It was found that mechanical ischemic training of fingers results in better blood filling and better dermal microcirculation in distal phalanx, in the I interdigital space and in the area of medial digital artery. The mean temperature increase in the distal phalanx of the bandaged finger after 10-min exposure and tourniquet removal was 6.68±1.98 °C (P<0.05) within first 2 minutes with microcirculation index increasing threefold. At peak temperature increases, we observed an increase in venous drainage and rheographical indices by 21% average (P=0.01). The identification of these trends allowed us to develop a training technique for transferred donor fingers that prevents disruptions in peripheral microcirculation in its skin cover and in the surgically formed I interdigital space [RF Patent No. 2566190 of Oct. 20, 2015, priority date Nov. 06, 2014]. The training period was 4–6 days with 4 arterial occlusions per day for 5 days: 10 min exposure on the first day, 15 min second day, 20 min third day, 25 min fourth day, 30 min from the fifth day on. The study endpoint was the difference in values of temperature increases in the distal finger segment within 3 min after tourniquet removal compared against the temperature at the end of exposure. The difference of 1.7 °C between the readings after the first and the last occlusion was considered effective, regardless of the initial condition, duration of training or number of sessions. This method was successfully used in 12 patients with severe hand damage with no prior reconstructive treatment (due to high risk of ischemic complications).
Below is a particular case demonstrating the effectiveness of the new technique.
A 42-year-old man, diagnosed with total defect of radial hand side, dermato-teno-arthrogenic flexion contractures of II, III, IV fingers, soft tissues and bony frame defect, extension contracture of right hand as a result of a severe mechanical injury (Figures 2-4). In 2 years and 5 months after injury, we performed one-stage transfer of the most mutilated II finger into the thumb position on palmar and dorsal pedicles after reconstructing the finger with skin grafting and ischemic training using our method and IR observations.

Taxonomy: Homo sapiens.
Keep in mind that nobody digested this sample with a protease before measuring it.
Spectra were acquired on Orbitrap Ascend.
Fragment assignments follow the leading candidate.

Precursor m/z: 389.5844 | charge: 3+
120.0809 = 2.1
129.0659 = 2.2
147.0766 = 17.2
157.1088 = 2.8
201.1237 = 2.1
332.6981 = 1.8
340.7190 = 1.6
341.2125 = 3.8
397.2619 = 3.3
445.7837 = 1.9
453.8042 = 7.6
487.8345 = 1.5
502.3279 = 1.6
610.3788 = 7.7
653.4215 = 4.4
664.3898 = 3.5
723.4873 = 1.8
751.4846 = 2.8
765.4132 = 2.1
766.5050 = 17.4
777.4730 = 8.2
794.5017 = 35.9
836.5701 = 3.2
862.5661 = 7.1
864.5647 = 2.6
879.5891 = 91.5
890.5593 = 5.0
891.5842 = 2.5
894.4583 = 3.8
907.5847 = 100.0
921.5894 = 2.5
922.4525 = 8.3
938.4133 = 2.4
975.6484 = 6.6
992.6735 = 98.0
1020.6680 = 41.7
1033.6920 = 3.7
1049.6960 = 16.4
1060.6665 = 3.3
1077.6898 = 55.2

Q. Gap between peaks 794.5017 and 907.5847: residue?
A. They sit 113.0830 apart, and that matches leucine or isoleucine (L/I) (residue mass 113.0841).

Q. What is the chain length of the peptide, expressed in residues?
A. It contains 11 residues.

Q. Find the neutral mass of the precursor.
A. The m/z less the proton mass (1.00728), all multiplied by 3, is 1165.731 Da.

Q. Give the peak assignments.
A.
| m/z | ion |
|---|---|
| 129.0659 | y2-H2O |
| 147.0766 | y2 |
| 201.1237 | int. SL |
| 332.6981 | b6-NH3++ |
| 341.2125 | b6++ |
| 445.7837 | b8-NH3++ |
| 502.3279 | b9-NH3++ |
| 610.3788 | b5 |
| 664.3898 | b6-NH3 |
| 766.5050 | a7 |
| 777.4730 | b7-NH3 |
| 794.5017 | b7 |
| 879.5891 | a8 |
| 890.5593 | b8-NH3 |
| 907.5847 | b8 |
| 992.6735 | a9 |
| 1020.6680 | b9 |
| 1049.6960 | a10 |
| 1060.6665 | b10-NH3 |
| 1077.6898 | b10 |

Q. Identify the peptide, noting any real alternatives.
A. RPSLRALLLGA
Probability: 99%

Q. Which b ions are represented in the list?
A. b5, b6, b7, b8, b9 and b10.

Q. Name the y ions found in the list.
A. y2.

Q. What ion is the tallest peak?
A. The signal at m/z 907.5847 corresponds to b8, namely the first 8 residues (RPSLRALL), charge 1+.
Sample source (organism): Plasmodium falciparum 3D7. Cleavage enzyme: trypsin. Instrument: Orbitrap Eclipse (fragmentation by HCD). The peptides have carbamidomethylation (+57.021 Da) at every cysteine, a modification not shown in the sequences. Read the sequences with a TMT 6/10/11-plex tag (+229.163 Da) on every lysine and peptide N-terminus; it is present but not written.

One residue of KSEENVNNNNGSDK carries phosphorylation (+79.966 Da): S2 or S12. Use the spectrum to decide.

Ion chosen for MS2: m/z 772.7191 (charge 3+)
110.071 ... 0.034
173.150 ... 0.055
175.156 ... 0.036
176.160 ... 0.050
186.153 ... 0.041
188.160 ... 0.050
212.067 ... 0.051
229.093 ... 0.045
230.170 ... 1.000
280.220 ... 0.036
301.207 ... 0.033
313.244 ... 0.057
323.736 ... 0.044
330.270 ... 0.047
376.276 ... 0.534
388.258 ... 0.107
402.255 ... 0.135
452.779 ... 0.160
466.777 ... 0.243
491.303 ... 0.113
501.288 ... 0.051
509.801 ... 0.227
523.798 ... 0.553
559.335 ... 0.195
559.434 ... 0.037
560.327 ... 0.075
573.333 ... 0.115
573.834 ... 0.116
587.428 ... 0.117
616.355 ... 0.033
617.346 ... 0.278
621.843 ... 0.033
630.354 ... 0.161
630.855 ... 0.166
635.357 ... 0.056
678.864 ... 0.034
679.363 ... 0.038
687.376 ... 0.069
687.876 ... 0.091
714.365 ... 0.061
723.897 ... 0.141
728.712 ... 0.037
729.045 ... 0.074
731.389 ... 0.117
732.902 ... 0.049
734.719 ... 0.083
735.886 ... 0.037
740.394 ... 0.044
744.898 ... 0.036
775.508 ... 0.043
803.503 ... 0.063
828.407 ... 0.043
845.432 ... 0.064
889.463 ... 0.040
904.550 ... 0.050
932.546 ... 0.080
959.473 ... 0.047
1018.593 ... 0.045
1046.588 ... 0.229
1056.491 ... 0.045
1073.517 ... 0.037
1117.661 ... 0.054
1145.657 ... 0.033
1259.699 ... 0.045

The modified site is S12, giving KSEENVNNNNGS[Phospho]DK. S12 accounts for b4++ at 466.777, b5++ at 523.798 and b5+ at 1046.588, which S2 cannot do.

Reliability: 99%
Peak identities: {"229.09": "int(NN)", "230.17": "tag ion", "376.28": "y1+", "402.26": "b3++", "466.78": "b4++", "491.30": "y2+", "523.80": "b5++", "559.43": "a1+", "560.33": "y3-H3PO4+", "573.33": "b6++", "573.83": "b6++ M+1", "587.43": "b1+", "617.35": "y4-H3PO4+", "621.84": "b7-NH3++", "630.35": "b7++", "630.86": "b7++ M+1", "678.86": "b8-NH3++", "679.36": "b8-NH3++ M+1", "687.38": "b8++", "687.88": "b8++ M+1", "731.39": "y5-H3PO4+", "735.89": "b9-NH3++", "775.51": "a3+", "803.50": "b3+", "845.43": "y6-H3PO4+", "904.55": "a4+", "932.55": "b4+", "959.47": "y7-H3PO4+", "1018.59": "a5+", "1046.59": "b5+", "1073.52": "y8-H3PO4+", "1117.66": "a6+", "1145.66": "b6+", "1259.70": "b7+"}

The charts (Figure 5) and thermal maps (Figures 6,7) show positive dynamics in the investigated areas at the stage of recovery after occlusion as a result of preoperative ischemic training. The transferred segment and flaps were accepted completely which allowed us to form an adequate thumb and I interdigital space (Figures 8,9). The wounds healed by primary intention healing with adequate blood supply, see Figure 10. The hand grip was restored in spite of severe initial deformity and lack of function in the donor segment (Figure 11).
Transfer of fingers, finger or metacarpal stumps after hand injuries and their effects results in satisfactory outcomes. A drawback of this technique is narrow indications that account for lack of data on such surgeries. Many surgeons are reluctant to use mutilated fingers because of high risk of necrosis, especially in cases of finger deformations, severe scarring, and vascular damage. These complications negatively affect the function and shape of a hand that is already damaged. Besides, there is no consensus among experts whether it is appropriate to use severely deformed and often non-functional segments to reconstruct a digit and whether additional preventive measures against vascular complications are needed.